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Dec 21, 2008

Textile Industry Fears Worest Days

Autoconers at a spinning mill in Coimbatore. The Indian textile industry, confronting a host of issues, fears worse days ahead, at least for another six months. Textile and clothing exports were targeted to reach $26.55 billion in 2008-09. An official of the Union Ministry of Textile said if the current trend were to persist, exports might be the same as last fiscal ($22.13 billion). The industry is of the opinion that the year may end with lower exports of just about $20 billion. During the first four months of this financial year, textile exports went up by 10-14 per cent in terms of value. Subsequently, there was a decline, indicates D. K. Nair, Secretary General, Confederation of Indian Textile Industry (CITI). Buyers in the U.S. and European Union were buying less and at lower prices.


Exports in the first five months relate to orders received earlier. The slowdown in the market will now get reflected in the coming months. For several orders already obtained, buyers were seeking either delayed delivery or just 70 or 80 per cent of the shipments, Mr. Nair said. The core problem for the industry now is the global demand recession, says V. S. Velayutham, Chairman, Cotton Textiles Export Promotion Council. For the last one year, there had been issues such as appreciation of the rupee against the dollar, spiralling cotton prices, power shortage and hardening of interest rates. But, the main problem is that the market had not grown in proportion to the capacity additions. Instead, demand was declining, he said.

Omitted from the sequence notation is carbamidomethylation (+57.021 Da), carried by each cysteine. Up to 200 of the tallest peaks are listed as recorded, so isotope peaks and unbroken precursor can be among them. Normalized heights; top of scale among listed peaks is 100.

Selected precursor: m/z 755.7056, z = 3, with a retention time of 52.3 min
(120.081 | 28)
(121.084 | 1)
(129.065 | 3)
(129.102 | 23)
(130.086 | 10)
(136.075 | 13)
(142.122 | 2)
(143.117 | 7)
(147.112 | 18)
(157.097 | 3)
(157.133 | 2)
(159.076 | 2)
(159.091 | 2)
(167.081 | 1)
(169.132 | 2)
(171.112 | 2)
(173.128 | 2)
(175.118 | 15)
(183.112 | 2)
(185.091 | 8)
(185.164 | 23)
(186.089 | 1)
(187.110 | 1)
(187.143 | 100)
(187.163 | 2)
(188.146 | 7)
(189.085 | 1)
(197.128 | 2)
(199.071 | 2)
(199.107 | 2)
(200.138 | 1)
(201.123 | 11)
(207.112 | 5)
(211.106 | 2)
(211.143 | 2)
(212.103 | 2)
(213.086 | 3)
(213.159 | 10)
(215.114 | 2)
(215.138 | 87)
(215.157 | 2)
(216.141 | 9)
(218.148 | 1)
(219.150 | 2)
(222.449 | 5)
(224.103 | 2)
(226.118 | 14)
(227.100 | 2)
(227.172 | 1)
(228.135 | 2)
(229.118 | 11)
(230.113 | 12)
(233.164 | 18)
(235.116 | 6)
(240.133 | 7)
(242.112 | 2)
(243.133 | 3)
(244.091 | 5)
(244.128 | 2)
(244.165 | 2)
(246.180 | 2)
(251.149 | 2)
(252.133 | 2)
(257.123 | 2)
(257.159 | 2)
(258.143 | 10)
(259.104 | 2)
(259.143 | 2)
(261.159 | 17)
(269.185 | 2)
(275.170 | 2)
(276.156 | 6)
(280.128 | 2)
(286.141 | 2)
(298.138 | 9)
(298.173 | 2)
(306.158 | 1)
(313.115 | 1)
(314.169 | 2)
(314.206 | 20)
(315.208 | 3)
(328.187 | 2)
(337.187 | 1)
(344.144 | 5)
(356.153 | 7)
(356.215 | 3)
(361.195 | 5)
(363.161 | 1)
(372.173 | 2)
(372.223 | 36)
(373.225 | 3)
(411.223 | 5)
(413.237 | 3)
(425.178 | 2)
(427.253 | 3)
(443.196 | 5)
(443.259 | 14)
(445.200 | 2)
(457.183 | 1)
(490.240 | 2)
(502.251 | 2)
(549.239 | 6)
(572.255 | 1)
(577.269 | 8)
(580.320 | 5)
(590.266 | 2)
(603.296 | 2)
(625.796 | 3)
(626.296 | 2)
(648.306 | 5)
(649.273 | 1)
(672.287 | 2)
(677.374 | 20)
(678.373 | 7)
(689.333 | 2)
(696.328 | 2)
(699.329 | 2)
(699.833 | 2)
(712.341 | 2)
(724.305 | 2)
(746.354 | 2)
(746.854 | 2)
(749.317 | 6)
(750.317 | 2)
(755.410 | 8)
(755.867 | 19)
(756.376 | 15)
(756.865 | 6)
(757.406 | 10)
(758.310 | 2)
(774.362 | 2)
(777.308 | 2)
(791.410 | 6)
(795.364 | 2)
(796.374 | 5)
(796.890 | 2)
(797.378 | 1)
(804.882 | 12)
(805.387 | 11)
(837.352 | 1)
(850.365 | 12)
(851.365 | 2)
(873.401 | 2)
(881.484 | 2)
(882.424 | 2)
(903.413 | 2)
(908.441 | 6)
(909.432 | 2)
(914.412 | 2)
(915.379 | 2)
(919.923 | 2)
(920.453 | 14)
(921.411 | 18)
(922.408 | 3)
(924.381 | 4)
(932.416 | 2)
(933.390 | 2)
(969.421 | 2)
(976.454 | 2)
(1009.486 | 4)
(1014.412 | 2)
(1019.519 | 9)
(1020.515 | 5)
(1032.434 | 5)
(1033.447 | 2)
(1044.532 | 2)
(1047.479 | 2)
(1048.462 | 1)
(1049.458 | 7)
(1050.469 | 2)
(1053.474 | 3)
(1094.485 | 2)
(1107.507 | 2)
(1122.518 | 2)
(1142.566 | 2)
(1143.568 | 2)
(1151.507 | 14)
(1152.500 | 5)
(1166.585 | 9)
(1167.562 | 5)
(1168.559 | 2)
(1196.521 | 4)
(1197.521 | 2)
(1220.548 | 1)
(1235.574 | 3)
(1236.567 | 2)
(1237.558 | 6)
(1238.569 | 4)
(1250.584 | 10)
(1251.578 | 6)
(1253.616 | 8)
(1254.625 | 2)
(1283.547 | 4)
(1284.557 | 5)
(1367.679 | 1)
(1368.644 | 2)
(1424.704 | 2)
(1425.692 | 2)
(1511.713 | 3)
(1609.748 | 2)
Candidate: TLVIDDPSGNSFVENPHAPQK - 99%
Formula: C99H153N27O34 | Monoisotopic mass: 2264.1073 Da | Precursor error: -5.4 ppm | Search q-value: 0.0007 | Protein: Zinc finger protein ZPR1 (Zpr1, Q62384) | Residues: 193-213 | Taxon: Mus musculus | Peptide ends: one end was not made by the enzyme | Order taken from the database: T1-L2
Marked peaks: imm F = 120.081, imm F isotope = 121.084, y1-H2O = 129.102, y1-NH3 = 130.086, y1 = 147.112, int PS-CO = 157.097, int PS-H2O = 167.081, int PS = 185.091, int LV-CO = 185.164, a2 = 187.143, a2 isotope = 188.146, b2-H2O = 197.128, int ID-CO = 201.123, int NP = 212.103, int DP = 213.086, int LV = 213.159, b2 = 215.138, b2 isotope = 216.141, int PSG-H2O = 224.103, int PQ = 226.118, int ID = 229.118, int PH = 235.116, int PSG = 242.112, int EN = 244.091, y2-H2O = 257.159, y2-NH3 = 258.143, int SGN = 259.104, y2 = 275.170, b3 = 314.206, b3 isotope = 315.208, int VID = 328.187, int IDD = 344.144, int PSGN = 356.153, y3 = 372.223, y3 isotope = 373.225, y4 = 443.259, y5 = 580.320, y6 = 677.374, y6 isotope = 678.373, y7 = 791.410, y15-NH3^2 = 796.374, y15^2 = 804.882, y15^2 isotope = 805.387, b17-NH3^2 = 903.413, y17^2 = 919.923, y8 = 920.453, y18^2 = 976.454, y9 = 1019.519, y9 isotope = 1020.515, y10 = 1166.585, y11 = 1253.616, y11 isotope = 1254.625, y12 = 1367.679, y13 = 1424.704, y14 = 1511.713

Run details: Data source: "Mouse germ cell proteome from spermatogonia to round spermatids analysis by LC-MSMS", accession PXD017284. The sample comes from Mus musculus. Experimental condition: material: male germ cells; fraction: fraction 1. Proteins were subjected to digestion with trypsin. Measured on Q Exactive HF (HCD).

In the case of investments, projects worth Rs. 19,917 crore were sanctioned under the Technology Upgradation Fund Scheme in 2007-08. For the current financial year, projects worth Rs. 6,509 crore were sanctioned till the end of September 2008 and the official expects the total value of projects sanctioned to go up to about Rs. 12,000 crore for the entire year. The industry contends that it will be just Rs. 9,000-10,000 crore. According to CITI, the second quarter results of 50 major textile companies showed a decline in net profit, and in many cases, there were losses. The Index of Industrial Production for the textile sector for April-October declined by 0.2 per cent as against the same period last year.

With the slowdown, investments happening in the sector now are mainly for replacements and maintenance. When about 30 per cent of the capacity is lying idle, why the units go in for additional capacities, asks Mr. Nair. In such a scenario, the industry has to offer goods at competitive prices to overseas buyers. Main problems such as high domestic price of cotton and interest rate for working capital loan need to be addressed, they said.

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